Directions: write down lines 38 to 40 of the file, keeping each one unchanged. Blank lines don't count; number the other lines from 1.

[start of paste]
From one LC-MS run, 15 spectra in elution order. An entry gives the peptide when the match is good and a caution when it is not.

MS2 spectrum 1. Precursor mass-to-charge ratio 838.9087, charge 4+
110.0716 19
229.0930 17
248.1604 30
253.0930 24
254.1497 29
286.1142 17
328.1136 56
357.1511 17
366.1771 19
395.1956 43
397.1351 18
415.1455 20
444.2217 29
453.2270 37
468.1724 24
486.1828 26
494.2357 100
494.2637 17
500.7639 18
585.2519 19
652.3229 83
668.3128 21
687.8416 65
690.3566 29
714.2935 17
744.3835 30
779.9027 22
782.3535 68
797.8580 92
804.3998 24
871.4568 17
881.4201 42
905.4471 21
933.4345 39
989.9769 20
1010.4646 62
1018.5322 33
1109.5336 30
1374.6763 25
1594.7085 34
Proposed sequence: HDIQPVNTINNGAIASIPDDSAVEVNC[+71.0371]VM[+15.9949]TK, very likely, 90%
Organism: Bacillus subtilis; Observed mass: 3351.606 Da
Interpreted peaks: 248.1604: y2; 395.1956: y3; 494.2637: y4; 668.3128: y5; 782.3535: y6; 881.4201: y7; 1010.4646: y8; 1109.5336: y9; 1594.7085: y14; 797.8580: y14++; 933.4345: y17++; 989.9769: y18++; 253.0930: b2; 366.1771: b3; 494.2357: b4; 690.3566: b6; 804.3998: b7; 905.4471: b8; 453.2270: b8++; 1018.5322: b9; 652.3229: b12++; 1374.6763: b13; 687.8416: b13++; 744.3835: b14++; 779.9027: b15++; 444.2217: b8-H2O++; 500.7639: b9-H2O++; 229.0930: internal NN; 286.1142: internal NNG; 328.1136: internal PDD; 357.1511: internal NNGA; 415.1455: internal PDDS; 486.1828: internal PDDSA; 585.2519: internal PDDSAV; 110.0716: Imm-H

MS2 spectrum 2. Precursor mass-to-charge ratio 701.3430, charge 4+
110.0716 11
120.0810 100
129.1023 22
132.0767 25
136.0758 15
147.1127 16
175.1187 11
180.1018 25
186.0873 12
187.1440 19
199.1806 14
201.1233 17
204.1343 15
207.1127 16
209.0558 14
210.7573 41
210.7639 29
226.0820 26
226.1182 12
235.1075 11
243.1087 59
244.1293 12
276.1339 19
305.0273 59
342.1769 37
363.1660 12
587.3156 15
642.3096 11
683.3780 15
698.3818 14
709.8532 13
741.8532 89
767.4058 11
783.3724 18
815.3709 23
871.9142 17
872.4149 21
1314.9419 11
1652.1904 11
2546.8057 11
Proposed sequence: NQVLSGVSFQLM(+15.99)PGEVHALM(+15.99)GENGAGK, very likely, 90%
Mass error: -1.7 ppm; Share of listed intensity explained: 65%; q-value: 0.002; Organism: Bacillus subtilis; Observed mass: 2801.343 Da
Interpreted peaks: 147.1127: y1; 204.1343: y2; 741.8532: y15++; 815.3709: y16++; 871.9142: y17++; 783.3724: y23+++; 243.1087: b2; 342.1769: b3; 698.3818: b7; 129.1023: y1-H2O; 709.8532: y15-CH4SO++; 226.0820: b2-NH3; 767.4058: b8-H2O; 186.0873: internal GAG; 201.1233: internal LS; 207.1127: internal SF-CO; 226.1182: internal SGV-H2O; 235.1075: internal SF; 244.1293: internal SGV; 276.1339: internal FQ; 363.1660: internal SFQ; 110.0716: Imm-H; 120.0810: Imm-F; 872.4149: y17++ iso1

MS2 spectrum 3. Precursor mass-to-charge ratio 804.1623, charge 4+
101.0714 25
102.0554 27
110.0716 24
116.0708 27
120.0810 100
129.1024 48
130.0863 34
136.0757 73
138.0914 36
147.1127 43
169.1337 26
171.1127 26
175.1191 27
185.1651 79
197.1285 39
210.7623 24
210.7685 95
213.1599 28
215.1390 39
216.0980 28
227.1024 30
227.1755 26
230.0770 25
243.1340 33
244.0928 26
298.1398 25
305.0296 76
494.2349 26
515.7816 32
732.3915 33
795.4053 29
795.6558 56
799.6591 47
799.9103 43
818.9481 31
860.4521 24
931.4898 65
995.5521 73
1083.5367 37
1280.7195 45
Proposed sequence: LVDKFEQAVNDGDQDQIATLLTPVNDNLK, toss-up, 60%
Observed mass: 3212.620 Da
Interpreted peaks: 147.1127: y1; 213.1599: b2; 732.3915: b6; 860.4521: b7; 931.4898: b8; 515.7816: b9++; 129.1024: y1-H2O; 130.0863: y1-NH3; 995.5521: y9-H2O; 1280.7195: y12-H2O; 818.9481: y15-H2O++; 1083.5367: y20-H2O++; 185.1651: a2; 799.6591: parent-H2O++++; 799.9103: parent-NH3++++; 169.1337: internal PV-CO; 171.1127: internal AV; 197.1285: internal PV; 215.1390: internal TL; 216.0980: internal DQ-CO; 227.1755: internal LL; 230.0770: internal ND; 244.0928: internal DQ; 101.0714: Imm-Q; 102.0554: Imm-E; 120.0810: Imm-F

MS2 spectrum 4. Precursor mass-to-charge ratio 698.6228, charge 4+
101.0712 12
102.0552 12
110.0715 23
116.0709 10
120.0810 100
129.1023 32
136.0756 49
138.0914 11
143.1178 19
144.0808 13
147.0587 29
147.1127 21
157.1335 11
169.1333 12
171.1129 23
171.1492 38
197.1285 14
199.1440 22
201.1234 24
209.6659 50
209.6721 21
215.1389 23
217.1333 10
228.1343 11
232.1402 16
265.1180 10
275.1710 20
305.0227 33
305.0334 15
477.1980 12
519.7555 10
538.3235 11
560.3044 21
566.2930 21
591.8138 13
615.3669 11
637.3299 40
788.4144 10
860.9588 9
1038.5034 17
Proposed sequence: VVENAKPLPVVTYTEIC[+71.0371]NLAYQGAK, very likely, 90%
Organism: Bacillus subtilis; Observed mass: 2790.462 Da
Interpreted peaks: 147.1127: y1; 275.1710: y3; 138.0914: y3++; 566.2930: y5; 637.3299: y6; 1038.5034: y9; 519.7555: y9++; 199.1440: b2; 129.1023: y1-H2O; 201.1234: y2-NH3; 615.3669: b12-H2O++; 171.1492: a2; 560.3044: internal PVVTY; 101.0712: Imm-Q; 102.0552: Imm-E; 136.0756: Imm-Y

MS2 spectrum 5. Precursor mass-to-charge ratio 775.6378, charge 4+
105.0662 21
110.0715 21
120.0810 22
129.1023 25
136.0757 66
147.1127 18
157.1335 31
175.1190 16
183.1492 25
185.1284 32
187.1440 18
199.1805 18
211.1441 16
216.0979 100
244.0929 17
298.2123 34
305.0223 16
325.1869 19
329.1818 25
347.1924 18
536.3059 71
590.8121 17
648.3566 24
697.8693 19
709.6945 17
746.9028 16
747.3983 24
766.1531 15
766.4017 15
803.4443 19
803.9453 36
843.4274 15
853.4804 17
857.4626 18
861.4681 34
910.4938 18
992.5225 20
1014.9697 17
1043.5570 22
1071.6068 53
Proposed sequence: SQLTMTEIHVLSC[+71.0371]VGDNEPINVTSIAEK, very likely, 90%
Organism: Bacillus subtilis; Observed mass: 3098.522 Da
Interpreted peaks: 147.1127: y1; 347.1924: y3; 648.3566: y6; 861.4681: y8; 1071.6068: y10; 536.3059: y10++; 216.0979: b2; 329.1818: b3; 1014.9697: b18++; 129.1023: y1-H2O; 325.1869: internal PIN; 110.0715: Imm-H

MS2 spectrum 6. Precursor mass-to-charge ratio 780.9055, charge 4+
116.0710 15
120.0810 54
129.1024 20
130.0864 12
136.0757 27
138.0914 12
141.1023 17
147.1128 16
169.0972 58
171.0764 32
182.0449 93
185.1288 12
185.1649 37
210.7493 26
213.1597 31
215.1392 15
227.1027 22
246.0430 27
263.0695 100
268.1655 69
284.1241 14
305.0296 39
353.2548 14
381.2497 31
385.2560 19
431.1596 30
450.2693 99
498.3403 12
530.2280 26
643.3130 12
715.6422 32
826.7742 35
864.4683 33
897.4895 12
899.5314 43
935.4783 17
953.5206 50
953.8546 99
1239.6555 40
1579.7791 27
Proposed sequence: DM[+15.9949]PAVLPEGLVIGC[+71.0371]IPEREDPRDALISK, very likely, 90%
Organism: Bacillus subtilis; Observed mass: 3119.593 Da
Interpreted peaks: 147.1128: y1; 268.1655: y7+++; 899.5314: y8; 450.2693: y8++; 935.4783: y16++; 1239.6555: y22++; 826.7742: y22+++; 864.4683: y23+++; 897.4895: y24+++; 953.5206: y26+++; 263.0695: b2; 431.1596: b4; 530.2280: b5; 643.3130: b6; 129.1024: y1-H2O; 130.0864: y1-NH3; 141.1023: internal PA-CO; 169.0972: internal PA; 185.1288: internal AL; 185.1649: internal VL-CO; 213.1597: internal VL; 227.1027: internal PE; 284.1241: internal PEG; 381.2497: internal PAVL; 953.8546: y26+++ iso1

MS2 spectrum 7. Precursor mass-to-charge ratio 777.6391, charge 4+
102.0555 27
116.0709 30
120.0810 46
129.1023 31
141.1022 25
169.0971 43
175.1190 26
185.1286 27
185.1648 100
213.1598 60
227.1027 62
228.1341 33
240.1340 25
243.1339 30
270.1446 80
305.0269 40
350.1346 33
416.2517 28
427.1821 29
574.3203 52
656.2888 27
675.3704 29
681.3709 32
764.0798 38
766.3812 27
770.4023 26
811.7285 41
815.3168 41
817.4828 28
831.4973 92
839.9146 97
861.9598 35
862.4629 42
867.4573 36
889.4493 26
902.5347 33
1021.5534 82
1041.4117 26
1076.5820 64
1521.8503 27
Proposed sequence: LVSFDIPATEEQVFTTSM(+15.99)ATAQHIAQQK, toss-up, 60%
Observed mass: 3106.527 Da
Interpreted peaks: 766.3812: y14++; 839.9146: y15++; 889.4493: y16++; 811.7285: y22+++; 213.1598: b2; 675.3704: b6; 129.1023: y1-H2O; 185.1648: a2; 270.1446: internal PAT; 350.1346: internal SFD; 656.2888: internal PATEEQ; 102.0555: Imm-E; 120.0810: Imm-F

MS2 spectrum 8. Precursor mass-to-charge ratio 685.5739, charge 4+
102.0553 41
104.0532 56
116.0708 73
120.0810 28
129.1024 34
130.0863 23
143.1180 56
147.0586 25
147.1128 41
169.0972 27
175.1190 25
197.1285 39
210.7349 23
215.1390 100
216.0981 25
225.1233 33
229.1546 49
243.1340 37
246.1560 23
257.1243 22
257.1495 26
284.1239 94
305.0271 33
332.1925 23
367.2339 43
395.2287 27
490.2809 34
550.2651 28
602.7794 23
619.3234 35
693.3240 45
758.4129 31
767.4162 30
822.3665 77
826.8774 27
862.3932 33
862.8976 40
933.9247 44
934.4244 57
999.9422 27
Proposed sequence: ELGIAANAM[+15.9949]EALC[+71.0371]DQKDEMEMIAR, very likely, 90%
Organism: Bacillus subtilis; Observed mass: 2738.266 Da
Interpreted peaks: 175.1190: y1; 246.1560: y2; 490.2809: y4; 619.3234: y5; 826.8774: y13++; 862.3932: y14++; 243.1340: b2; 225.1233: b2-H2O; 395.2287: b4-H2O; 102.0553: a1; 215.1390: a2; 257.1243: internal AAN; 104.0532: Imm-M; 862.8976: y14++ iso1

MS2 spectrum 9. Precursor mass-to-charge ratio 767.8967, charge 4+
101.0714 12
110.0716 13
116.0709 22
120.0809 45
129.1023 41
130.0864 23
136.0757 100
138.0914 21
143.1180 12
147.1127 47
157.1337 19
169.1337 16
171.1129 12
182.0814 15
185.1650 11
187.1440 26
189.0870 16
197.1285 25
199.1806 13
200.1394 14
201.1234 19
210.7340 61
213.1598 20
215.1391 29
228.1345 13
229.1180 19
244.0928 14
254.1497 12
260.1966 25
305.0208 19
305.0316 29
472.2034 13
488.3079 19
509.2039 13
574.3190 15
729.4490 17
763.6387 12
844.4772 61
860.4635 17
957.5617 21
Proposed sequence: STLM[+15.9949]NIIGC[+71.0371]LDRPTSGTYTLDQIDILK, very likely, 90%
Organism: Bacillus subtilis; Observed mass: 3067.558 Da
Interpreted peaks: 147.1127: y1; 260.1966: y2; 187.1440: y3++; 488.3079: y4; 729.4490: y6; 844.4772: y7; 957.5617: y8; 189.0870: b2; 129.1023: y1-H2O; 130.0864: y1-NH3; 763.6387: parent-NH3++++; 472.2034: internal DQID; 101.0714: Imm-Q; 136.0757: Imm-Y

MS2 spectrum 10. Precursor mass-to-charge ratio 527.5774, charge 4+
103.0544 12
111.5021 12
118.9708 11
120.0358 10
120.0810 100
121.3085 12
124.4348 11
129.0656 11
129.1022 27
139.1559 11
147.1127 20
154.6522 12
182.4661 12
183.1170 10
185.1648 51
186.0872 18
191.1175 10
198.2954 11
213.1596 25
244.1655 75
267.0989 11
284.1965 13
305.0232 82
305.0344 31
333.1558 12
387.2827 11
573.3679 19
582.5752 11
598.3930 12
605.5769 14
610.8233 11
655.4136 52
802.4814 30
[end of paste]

1010.4646 62
1018.5322 33
1109.5336 30